The Gathering Peasants Revolt In Legal Education was inspired by an unusual fact: For the first time, a large number of law deans, law professors, practicing lawyers, and associations of lawyers recently spoke out publicly against the law school accrediting arm of the American Bar Association.
In speaking out, they have for the first time said publicly what many have long felt privately but were afraid to say for fear of retribution against their schools by accreditors. For the first time, they have also said publicly what the Massachusetts School of Law and its Dean, Lawrence Velvel, have been saying for 20 years. This was so surprising to Velvel that he and Professor Kurt Olson wrote a short, 100-pages-long book detailing the problems created by the ABA accreditors and extensively quoting the recent statements by so many others.
The “casus belli” for the recent statements by deans, professors. and others is a new ABA accrediting rule that may well destroy the approximately six historically black ABA law schools that specialize in educating African Americans, as well as causing 10 or so schools that now educate large numbers of African Americans and Hispanic Americans to stop admitting these minorities.
So upset has much of the law school world and some of the practicing world become over this new accrediting rule that their criticisms have not been confined to the new rule alone. Instead, many long-suppressed resentments have boiled over, leading to wide ranging criticisms of much of ABA accreditation, criticisms that previously were stifled for fear of retribution from the accreditors.
The new accrediting rule that may well destroy legal education for minorities is a rule requiring high bar passage rates — especially high passage rates for first-time takers of bar exams. Studies show that a much smaller percentage of African American law graduates pass the bar exam than Caucasians. The ABA ’s new rule demands such high passing percentages that in many states the required percentages far exceed the national average of African American passers. Historically black law schools, and other schools that educate large numbers of African American students, are liable to have Bar passage rates below those required by the ABA accreditors, and will therefore lose their ABA accreditation.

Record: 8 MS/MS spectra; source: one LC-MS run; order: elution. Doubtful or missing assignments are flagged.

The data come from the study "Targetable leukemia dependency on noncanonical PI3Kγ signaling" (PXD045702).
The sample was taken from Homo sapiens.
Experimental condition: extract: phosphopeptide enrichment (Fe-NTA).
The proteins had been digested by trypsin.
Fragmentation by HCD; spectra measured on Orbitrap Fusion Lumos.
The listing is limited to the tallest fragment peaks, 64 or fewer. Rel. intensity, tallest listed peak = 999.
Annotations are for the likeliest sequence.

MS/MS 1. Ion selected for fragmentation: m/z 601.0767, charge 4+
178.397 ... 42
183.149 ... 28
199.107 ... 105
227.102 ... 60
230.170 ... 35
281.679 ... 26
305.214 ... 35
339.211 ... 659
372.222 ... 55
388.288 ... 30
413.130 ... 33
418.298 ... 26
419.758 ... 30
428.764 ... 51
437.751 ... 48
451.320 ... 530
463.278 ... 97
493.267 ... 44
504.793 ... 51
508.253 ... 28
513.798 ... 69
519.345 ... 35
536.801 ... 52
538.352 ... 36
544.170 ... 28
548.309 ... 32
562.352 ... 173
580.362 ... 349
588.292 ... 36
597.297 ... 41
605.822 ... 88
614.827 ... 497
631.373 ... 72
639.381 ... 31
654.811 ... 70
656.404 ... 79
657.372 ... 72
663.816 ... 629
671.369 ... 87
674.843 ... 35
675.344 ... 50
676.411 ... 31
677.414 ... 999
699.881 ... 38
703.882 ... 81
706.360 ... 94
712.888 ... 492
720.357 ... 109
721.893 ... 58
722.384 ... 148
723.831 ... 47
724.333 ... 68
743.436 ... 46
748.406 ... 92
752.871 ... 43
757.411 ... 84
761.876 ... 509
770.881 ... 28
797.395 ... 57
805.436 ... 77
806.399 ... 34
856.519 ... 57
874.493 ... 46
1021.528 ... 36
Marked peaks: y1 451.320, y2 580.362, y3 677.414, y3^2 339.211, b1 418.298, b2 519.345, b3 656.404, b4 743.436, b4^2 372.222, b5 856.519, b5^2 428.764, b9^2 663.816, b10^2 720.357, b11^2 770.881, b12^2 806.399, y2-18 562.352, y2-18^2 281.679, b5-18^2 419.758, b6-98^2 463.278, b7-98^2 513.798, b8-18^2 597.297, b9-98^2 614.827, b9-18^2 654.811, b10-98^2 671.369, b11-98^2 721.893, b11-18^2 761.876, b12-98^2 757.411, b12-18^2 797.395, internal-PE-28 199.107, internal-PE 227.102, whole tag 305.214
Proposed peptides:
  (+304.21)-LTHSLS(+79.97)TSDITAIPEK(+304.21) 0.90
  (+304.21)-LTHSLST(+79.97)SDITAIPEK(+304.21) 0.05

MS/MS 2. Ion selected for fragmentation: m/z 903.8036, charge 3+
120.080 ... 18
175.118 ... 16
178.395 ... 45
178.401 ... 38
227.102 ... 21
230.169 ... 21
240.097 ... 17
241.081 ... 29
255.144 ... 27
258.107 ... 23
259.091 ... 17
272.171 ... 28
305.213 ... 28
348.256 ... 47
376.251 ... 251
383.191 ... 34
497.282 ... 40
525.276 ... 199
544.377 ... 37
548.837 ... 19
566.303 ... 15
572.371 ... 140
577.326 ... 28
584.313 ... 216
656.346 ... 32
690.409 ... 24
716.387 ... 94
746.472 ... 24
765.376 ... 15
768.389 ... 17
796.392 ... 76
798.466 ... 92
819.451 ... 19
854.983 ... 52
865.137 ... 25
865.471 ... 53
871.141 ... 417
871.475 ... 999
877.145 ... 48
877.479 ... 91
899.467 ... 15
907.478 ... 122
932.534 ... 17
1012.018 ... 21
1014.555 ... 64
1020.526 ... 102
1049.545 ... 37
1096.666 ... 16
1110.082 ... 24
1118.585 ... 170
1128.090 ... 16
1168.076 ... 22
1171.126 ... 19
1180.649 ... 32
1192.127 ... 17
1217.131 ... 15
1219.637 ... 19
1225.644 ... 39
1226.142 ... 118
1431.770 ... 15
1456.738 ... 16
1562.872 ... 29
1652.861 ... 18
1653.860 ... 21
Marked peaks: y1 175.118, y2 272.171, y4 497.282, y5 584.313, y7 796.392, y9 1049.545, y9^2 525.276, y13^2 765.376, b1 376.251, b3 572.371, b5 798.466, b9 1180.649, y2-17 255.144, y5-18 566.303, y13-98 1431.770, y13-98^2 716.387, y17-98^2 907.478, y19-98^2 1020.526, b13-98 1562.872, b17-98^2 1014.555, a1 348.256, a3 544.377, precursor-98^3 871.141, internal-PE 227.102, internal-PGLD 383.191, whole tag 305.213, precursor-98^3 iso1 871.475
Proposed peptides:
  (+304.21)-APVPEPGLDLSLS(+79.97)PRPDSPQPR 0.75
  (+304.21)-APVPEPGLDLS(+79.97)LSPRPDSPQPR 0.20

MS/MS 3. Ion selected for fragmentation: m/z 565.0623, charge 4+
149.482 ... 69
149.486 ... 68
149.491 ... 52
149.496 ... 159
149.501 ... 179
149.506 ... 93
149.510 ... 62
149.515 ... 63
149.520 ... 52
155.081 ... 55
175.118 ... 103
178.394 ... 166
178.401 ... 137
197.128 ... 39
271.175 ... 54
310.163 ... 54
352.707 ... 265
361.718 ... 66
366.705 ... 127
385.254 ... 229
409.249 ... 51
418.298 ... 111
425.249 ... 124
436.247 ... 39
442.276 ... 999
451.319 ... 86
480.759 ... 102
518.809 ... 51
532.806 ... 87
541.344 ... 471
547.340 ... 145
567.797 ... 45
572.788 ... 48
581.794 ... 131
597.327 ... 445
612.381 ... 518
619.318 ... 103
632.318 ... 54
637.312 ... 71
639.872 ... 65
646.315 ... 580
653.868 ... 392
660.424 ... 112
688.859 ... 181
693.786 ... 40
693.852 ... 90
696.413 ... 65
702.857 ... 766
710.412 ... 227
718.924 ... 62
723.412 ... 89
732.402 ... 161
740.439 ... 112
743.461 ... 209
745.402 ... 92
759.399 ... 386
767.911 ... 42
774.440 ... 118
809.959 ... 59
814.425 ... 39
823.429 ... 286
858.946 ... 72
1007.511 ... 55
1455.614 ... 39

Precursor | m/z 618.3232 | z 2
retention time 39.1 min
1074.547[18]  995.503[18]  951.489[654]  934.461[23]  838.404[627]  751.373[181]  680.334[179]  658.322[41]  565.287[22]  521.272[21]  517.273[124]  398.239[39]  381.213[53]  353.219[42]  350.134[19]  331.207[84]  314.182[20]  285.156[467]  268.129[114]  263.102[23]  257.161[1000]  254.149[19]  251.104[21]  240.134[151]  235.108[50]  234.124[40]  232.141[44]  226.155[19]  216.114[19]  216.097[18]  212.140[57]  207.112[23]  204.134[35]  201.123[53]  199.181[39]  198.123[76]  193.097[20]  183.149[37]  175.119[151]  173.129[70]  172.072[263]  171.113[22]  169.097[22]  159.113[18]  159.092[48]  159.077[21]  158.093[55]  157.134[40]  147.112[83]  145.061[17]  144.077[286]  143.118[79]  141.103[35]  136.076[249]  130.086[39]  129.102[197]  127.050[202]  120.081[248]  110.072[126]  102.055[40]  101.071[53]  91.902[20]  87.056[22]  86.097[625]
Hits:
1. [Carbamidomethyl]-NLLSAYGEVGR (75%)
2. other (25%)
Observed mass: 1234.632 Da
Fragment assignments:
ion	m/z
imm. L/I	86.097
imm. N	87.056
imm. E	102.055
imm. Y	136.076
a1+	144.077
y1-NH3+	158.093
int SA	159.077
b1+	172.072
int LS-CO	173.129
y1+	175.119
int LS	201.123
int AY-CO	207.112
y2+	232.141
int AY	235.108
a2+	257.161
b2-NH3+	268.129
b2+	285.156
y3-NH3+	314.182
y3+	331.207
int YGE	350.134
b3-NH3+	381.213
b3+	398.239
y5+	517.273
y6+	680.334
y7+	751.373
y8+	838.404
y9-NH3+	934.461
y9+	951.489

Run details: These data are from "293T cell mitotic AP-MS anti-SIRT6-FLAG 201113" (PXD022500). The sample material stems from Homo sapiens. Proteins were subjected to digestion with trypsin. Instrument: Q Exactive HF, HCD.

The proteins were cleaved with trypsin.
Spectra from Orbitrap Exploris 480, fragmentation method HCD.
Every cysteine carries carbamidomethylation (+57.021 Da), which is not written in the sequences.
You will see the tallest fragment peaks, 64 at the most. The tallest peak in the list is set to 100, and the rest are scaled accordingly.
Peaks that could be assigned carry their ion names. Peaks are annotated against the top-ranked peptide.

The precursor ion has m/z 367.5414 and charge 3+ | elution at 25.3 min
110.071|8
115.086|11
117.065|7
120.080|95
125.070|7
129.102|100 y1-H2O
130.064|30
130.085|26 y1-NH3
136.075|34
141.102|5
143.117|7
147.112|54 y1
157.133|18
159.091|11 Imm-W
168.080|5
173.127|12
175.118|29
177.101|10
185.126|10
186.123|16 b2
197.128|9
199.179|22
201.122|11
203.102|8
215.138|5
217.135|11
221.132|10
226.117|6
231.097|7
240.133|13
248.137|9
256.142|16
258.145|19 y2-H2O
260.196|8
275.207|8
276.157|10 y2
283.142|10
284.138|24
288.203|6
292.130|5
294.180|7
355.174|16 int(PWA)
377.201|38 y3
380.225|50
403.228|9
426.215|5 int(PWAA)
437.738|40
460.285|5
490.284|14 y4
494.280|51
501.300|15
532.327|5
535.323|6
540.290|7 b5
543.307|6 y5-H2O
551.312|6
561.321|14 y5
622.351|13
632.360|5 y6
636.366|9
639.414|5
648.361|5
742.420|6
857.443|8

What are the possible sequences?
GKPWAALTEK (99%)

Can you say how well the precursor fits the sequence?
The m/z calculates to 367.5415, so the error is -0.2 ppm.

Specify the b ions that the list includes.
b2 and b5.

Since in over 45 out of 50 states a law school cannot operate without ABA accreditation, the loss of accreditation by schools serving minorities will make it far harder for the minorities to obtain a legal education than it already is: already 63 percent of African Americans and 49 percent of Hispanic American applicants are denied admission to every single law school to which they apply, and only about 6 to 7 percent of law school student bodies are African American (and only about 4.5 percent are Hispanic American).
Minorities are thus already kept out and will even more extensively be kept out of the profession — law — which has more to say about what happens in this country than any other. Lawyers, after all, make up half or more of legislators, are governors, and are all the judges (except for some traffic judges or justices of the peace). It should be no surprise to anyone that the first black candidate for President, Barack Obama, is a lawyer. (Bucking the general exclusion of minorities, Velvel’s school, the Massachusetts School of Law, is almost 15 percent African American despite the small percentage of African Americans in the population of northern New England , and is over 25 percent minority in toto.)
One of the reasons minorities are kept out of the legal profession is that the ABA accreditors demand high scores on the Law School Admission Test, the infamous LSAT. The accreditors demand higher scores than most African Americans get. As well, even when minorities do get admitted to law schools (to the now threatened historically black schools), the major portion of the bar exam is the same type of test as the LSAT — a multiple choice, so-called “objective” test, that also happens to be “speeded,” – that is, requires very fast reading.